Likewise, British intelligence and the other agencies mentioned by the Guardian thought there was no doubt but that Hillary would win. How could they curry favor with the new administration, expected to be Obama’s third term? By feeding negative information about the opponent who was sure to lose, even though there was no real significance to the intelligence provided.
That’s what happened. The fact that liberals still try to push the “Russia” story, even when it is obvious that they are out of ammo, is pathetic.”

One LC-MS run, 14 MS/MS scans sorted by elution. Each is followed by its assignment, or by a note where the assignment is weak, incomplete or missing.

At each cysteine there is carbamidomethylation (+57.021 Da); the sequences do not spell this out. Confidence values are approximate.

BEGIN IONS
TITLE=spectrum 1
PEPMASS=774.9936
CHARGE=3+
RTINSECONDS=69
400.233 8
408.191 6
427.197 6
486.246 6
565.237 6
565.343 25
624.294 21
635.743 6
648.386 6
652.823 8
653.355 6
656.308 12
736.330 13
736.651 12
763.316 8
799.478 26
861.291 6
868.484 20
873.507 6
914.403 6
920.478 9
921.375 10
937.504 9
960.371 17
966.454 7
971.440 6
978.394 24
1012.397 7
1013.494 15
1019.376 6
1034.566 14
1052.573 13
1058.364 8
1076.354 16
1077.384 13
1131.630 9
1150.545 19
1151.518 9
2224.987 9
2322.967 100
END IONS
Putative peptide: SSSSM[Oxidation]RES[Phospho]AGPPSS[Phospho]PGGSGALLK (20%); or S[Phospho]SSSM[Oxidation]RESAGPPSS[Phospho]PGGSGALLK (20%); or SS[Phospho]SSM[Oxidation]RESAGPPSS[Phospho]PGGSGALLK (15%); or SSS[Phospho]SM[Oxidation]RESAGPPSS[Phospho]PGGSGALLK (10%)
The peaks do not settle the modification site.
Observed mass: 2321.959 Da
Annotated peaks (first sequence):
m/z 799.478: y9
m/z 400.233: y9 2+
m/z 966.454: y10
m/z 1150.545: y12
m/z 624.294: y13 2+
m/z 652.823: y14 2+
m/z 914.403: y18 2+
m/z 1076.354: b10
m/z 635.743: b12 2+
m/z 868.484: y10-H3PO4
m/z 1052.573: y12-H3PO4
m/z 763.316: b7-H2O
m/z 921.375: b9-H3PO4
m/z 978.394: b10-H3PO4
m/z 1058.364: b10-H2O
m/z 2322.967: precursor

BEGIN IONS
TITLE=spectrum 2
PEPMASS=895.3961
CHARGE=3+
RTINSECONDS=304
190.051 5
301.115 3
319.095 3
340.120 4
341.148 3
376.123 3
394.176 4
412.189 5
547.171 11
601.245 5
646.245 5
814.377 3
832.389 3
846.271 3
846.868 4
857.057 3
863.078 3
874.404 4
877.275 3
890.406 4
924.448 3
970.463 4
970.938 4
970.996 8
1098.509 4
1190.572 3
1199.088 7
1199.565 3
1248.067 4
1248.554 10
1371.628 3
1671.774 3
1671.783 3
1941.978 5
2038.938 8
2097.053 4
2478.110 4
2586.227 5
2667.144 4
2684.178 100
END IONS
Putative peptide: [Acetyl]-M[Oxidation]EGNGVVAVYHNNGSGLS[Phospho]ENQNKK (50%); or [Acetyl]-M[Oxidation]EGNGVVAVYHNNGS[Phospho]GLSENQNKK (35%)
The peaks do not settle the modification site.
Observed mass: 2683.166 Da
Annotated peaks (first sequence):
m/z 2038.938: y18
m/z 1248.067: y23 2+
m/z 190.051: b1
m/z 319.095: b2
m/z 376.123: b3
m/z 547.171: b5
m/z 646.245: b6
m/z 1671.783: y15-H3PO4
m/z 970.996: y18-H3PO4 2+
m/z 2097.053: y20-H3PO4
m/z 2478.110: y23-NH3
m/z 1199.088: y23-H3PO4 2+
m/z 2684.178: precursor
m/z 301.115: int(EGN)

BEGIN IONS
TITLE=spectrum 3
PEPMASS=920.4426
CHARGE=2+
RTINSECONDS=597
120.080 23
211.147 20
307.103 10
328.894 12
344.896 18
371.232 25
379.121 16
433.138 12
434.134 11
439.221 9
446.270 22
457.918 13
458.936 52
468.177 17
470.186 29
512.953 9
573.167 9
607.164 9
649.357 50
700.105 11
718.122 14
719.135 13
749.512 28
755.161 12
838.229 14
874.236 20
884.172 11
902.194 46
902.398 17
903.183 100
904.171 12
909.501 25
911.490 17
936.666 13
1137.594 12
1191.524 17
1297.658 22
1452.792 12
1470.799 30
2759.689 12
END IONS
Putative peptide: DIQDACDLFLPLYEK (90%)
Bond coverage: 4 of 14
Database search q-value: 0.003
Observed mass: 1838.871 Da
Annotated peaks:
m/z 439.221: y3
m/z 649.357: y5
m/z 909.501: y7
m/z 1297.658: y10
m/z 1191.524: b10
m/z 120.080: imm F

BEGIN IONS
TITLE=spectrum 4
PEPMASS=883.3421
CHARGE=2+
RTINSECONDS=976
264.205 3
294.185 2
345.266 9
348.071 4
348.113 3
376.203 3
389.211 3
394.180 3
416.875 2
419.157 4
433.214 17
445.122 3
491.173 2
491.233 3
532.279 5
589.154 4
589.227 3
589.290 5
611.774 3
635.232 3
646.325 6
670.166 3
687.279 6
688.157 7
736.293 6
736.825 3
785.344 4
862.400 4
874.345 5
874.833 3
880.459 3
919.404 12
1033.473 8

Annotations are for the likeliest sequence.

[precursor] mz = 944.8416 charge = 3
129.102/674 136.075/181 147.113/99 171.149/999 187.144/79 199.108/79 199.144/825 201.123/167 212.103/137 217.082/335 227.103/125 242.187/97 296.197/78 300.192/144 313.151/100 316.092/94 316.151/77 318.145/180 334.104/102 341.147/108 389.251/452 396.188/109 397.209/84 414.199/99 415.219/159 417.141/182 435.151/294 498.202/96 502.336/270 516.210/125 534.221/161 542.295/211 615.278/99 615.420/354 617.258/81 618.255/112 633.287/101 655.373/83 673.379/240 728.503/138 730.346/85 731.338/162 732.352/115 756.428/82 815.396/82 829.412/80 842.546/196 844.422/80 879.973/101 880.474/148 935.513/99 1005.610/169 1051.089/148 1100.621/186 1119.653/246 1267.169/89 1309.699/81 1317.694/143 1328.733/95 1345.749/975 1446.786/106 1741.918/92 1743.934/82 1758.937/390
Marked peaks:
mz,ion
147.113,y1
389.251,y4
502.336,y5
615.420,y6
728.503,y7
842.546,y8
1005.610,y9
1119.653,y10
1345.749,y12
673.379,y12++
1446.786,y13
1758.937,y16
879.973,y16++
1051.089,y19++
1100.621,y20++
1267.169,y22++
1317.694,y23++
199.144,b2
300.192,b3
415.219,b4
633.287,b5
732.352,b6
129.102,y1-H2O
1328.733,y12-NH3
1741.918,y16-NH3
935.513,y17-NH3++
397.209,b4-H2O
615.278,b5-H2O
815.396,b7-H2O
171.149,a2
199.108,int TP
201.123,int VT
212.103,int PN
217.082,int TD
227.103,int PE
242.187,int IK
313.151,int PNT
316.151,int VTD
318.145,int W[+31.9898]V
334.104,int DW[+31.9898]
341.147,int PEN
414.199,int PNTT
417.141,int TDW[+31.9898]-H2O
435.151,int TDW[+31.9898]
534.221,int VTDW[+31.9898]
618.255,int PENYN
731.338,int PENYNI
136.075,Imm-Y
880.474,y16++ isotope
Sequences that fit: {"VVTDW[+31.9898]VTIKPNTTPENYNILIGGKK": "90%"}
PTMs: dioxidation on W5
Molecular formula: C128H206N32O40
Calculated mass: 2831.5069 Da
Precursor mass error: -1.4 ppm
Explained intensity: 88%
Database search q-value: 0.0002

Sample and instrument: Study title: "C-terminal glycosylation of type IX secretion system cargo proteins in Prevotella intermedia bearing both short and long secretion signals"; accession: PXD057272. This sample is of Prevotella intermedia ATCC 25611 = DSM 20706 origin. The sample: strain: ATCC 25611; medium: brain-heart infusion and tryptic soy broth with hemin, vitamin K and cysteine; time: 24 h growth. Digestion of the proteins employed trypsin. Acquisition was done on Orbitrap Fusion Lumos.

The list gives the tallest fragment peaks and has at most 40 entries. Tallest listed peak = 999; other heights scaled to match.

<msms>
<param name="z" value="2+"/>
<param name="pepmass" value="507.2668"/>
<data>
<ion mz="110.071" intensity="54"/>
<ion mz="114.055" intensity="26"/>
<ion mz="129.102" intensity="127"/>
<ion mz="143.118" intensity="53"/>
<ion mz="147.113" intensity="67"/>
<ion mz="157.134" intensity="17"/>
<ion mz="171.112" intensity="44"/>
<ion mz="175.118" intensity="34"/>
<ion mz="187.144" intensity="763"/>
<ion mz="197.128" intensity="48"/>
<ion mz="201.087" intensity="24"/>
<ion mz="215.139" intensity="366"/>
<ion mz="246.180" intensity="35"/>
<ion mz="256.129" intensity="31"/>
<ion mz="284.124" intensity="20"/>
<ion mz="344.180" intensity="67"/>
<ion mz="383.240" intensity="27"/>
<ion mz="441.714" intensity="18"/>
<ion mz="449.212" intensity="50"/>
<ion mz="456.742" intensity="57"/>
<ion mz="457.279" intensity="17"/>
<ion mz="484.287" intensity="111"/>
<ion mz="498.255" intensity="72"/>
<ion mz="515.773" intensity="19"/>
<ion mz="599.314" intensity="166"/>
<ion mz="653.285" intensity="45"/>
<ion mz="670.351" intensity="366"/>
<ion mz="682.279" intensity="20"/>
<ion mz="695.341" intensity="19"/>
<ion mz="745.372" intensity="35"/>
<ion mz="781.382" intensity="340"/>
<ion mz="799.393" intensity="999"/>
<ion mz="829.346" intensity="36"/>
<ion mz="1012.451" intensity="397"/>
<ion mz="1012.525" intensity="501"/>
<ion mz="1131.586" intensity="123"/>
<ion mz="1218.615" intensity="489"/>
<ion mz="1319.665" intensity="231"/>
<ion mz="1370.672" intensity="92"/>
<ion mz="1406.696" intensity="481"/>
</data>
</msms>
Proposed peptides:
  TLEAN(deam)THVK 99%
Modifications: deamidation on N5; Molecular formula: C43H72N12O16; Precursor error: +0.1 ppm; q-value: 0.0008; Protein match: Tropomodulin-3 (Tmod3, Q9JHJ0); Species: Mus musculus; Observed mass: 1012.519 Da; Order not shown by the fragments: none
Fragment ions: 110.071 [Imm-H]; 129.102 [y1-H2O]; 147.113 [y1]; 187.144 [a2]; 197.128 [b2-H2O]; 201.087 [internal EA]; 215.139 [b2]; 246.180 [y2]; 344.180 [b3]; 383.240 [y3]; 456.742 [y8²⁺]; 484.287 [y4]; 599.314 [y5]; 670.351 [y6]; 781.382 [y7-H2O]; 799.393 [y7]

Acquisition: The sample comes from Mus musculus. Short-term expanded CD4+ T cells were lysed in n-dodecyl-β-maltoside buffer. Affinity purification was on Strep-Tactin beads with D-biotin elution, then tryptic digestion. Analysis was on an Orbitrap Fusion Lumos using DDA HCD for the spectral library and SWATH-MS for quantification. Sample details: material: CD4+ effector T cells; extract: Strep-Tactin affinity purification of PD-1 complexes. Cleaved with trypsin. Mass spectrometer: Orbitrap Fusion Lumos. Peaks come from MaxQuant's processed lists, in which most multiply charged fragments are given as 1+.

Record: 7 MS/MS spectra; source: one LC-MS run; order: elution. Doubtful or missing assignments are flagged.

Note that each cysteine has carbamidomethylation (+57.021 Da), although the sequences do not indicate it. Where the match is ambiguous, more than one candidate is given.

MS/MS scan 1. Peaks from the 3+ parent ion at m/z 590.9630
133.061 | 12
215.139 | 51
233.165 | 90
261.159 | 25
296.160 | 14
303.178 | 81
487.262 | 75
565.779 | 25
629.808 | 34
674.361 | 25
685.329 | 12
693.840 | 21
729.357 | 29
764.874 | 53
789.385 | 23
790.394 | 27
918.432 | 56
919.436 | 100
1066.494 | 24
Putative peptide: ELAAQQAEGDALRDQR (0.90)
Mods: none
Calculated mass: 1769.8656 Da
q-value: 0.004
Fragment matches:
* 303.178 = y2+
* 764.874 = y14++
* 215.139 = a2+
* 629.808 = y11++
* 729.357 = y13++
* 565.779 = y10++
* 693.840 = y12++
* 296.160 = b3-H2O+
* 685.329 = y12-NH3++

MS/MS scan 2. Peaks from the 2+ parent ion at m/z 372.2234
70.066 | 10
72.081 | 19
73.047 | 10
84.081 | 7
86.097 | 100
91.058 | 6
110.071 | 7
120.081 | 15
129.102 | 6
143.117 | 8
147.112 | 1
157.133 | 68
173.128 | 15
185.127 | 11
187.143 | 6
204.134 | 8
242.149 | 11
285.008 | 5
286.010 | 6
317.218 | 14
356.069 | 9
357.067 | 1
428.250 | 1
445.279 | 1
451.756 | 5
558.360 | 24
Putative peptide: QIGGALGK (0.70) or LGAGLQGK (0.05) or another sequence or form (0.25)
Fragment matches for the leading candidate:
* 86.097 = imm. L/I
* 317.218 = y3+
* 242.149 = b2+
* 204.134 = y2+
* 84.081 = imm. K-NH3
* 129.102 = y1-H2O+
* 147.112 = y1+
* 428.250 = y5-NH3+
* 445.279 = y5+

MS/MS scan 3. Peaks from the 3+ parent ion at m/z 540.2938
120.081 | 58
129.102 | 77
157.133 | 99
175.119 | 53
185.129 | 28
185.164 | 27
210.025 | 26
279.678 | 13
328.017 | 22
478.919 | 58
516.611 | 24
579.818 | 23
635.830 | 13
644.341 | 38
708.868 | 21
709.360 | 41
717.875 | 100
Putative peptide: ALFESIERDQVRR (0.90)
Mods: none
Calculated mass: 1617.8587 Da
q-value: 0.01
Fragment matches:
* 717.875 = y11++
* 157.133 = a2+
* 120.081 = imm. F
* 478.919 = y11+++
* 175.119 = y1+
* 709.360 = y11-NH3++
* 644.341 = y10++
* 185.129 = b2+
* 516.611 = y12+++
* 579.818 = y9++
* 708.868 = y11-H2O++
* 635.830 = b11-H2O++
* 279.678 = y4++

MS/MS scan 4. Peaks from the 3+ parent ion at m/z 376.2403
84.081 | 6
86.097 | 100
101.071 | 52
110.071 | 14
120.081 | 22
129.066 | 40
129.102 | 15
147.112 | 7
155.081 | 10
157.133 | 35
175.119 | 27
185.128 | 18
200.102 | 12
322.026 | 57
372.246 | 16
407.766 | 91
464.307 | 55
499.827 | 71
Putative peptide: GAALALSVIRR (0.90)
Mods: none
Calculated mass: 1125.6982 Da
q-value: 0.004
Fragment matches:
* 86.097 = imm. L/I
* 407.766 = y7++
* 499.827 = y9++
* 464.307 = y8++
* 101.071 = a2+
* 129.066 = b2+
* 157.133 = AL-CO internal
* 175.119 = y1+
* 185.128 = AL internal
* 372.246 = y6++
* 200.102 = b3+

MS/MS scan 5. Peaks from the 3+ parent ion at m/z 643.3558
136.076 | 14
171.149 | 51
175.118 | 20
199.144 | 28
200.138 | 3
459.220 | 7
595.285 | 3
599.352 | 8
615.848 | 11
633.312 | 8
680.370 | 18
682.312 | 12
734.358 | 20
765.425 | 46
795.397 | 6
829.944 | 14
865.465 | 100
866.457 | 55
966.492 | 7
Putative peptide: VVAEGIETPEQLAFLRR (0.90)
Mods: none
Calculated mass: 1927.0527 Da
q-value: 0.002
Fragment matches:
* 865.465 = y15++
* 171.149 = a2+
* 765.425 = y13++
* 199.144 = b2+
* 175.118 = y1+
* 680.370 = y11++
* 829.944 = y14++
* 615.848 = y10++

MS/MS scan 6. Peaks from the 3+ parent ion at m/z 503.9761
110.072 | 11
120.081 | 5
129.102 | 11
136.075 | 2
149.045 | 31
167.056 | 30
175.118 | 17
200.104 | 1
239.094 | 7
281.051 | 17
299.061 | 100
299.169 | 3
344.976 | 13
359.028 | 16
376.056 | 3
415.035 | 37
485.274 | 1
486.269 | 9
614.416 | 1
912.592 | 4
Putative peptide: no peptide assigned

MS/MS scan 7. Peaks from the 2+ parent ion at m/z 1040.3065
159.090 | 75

Pathetic is far too nice a word.
It’s also too nice a word for what my wondering eyes saw on CNN last week, the day after many of Trump’s policy reversals on various issues—China’s alleged currency manipulation, Janet Yellen, NATO, and others. John Berman and Poppy Harlow as well as a panel of studio guest were giggling, laughing and openly ridiculing President Trump like a bunch of mean girls in the locker room. This went on for a long segment, and continued after commercials. It was nasty and personal, and nauseating.